ehowton (ehowton) wrote,
ehowton
ehowton

"Aha!" The Tech Support Indian said...


Friday, I searched the following keywords in Google

allow root telnet suse

The first ten hits were people before me asking the same question, and whole threads of people explaining why that was not a good idea. Ten full threads of no one answering the goddamn question. What a colossal waste of my time.

But the cake-taker this weekend was Netgear Support. I'd sat down at my son's computer the other day and pulled up my router's IP to check connectivity - I was surprised that it logged me in and immediately displayed not only my unbroadcast SSID, but also the wireless password! I was pretty sure I had not set my credentials on my son's computer, and even if I had, it should've prompted me to use them rather than just displaying the secured page. I ran a couple of tests at my own desk, and sure enough, ever since I upgraded my firmware, I've been running wide-open despite having locked down my router.

Back before I'd replaced the router I was having issues with the router intermittently not passing DNS to the connected devices, both wired and wireless, so I called COX, my provider. They sent a cable-tech out to check my signal. "Good strong decibel reading," he told me. I explained the issue was not with my signal. Apparently COX has no network techs on staff. "You sold me this router," I explained, so very gently, and now I need support."

Come to find out, the way the small print reads, I "agreed" to "purchase" a "third-party" networking device from them in such a way they would not have to provide support.

Whatever.1

So I called Netgear this weekend. He was all ready to help until he asked where I bought the modem, followed by, "You're going to need to call COX Tech Support." I sighed cheerfully, and explained that COX does not have tech support for networking. He explained that I would need to contact them, and tell them I needed T-E-C-H S-U-P-P-O-R-T for the R-O-U-T-E-R.

I replied that I had called COX, and after explaining again about the "third-party" craziness and finding this out when I did call COX I asked him if he thought COX was tying to mislead me - to somehow shirk a responsibility they knew they held for purposes of entertainment. "Do you think they really do have a networking tech support group and were trying to trick me by telling me they didn't? Why do you think they would do that?"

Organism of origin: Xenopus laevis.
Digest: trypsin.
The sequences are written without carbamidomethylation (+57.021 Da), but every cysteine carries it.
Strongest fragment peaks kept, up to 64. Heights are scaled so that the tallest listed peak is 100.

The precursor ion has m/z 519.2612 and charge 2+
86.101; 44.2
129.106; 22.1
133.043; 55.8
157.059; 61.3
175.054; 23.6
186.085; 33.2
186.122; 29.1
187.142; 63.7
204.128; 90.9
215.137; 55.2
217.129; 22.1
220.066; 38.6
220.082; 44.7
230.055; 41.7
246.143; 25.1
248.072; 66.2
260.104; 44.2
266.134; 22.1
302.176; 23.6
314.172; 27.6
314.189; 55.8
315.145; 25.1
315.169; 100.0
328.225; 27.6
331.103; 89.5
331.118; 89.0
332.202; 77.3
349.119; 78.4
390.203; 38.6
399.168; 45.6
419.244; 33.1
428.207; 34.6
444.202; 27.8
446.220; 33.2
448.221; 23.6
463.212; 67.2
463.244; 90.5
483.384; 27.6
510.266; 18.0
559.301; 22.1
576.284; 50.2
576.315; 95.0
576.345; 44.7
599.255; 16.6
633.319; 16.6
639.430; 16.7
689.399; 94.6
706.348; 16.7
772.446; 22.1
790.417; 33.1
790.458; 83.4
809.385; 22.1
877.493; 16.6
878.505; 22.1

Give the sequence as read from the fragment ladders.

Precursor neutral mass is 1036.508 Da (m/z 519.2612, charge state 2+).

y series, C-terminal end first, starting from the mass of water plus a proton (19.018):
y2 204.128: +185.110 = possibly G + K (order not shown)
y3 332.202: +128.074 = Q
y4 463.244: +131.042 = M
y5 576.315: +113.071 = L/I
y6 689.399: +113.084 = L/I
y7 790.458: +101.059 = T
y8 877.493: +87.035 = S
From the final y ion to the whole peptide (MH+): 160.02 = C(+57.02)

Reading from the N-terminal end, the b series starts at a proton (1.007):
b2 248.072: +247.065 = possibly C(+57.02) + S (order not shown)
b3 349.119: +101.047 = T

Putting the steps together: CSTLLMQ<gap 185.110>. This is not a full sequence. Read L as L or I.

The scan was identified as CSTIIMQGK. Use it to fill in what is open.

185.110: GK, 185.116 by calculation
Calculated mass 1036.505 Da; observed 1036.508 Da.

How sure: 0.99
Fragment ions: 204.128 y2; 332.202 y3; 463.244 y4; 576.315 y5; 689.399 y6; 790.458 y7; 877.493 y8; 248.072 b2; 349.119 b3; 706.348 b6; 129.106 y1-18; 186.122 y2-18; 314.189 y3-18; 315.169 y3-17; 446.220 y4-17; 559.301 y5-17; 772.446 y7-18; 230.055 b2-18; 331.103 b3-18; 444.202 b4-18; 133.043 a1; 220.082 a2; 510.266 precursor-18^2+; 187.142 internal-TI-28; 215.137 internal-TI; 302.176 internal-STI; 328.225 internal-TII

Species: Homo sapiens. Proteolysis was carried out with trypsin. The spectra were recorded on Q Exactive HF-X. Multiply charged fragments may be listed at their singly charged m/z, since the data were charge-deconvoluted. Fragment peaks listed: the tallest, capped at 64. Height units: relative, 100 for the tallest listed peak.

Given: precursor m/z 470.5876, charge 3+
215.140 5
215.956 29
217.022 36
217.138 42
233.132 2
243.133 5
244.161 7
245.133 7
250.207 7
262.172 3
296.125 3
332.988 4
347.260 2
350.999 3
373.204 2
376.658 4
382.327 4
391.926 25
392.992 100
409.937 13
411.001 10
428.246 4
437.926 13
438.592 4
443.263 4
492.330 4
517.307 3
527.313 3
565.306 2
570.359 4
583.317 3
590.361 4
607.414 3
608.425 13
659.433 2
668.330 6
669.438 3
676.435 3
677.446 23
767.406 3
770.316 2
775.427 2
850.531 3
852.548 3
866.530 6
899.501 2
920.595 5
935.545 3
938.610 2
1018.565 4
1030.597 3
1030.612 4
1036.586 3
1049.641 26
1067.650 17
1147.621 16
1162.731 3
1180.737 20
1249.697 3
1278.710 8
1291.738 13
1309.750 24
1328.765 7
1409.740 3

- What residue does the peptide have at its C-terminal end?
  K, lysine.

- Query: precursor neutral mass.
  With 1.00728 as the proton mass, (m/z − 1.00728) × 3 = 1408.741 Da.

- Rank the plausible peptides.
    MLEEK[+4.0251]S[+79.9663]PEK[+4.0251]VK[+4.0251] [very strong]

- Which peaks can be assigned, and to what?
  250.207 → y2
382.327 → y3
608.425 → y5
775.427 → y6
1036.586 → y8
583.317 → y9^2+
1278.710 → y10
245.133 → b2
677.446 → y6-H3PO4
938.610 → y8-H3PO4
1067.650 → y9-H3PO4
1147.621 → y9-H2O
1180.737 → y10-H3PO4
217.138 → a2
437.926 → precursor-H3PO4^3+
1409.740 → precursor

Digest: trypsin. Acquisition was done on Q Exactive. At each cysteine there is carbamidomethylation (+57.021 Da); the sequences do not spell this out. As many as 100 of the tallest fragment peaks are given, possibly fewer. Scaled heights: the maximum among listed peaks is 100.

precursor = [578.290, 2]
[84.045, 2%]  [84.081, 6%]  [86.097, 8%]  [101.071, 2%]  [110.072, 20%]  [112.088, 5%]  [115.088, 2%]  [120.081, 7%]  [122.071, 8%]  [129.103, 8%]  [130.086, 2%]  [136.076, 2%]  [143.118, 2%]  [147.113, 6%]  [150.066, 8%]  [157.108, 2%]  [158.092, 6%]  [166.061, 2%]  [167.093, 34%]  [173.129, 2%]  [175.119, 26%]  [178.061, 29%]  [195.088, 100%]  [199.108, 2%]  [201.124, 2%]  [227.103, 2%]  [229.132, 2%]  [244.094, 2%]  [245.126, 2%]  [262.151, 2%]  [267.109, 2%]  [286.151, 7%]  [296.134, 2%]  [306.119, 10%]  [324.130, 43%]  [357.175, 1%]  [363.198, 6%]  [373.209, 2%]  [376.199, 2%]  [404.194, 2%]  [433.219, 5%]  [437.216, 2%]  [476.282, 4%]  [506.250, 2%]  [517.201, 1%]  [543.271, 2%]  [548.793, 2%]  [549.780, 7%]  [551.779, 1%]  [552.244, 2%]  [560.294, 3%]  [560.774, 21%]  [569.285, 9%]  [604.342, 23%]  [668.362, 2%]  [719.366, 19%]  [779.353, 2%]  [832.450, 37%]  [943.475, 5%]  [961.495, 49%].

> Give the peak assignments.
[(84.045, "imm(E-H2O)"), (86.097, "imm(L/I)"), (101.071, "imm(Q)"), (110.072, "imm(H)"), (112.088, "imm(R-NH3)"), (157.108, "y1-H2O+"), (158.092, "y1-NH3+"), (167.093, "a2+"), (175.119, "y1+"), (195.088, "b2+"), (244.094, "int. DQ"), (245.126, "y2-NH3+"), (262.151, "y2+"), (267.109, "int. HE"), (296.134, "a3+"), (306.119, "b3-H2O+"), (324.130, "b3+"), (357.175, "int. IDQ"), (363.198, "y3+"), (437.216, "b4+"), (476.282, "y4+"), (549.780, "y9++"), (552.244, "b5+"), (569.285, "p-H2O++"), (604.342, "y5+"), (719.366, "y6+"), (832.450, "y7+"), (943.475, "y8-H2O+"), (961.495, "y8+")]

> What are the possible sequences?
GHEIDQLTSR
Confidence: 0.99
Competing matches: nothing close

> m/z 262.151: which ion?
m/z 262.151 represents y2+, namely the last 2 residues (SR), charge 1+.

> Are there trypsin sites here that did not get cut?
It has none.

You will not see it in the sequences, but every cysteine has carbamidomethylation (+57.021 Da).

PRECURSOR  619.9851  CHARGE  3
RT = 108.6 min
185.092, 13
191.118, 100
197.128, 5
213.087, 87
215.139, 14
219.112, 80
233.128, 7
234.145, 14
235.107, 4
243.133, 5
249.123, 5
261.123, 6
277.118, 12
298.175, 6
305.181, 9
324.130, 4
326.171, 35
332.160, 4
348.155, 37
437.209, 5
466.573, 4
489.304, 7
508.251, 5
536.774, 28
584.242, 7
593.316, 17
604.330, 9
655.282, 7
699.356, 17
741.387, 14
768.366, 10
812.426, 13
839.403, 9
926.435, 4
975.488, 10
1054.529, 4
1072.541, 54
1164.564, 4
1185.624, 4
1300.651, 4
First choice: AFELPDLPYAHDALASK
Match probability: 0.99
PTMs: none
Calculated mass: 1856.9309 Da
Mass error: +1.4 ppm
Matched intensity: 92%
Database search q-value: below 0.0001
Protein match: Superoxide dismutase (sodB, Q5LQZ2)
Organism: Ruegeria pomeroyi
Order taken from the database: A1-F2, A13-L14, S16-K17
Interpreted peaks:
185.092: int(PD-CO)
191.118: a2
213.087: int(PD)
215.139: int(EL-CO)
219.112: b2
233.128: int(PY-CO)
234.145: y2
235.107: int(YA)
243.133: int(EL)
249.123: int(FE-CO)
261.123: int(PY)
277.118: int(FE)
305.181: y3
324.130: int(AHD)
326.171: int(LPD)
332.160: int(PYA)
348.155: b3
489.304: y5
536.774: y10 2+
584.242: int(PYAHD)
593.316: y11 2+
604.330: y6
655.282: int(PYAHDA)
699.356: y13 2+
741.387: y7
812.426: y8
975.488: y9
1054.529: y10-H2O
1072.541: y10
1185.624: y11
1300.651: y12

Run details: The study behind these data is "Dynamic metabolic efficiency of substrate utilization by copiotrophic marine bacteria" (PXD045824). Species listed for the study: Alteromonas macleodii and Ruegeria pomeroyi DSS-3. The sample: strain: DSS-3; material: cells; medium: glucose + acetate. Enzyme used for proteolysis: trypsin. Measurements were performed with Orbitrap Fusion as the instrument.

He didn't know what to say to that. But that didn't stop him from repeating his request that I contact COX.

Somehow, I managed to convince him to assist me. First thing he did was have me rename my SSID. As I was doing this I asked, "Can you explain to me why we're doing this?" He told me that if I could try to connect to my wireless network with like an iPad or an iPhone, that if it prompted me for a password my problem was solved! He was very excited.

As this was not my problem however, I was not.

He had me open specifically IE, specifically on a laptop. The whole time I was asking him why? His explanations were insufficient and irrelevant, but to appease him I did. As a reminder, I run Ubutnu 10.10 on my laptop with a second screen containing a Windows 7 Enterprise VM and I also have a quad-core Windows 7 desktop with a second screen running both an openSUSE and Windows 7 VM, as well as an old PowerMAC running OSX 10.5 - all this on just my desktop environment:

http://ehowton.livejournal.com/tag/office

Anyway, I was explaining to him why all his demands were unreasonable as I was nonetheless following them (to save time and arguments) and he had me go to the password change page to fix my access problem. Why didn't I think of that? So I run through the steps, explaining that I had done this 150 times already prior to calling him. Sure, everyone who calls tech support says that I suppose. Unsurprisingly, it didn't work.

And that's when he had his epiphany.

You see, I'd given the dumb sonofoabitch too much information in my desire to bypass his deficiency.

"Aha!" The tech support Indian said, "The problem with your router is that you're running Internet Explorer on a virtual machine!"

And that's when I lost it.

Me! Its embarrassing and unthinkable, and yet it happened. "And how do you explain it not working on the Windows Desktop with Opera or Chrome? I tried them both. And did you know Chrome runs on linux now too? I tired it with Chrome and Firefox on linux. And on Safari for Mac and Windows - on both my lapttop - which is wired by the way, not wireless, and my desktop. And I already told you I discovered it on my son's computer - is that caused by the virtual machine as well? You think my son's computer is virtual? How is that supposed to work?"

After a brief hold time, he returns to report an undocumented issue in their newest firmware, which I had already assumed was the case.

I told him I could install the earlier firmware myself without his help.

Only...I couldn't do it in IE.

I hate IE almost as much as I hate Tech Support and thread-responders who tell you why you should do something different than you ask instead of answering your question. I was able to get it done using Firefox.

I rolled it back (temporarily disconnecting my wife from Netflix), and once again locked down. This time, successfully.




1 - I plugged in a couple of OpenDNS numbers to override theirs and haven't had a problem since.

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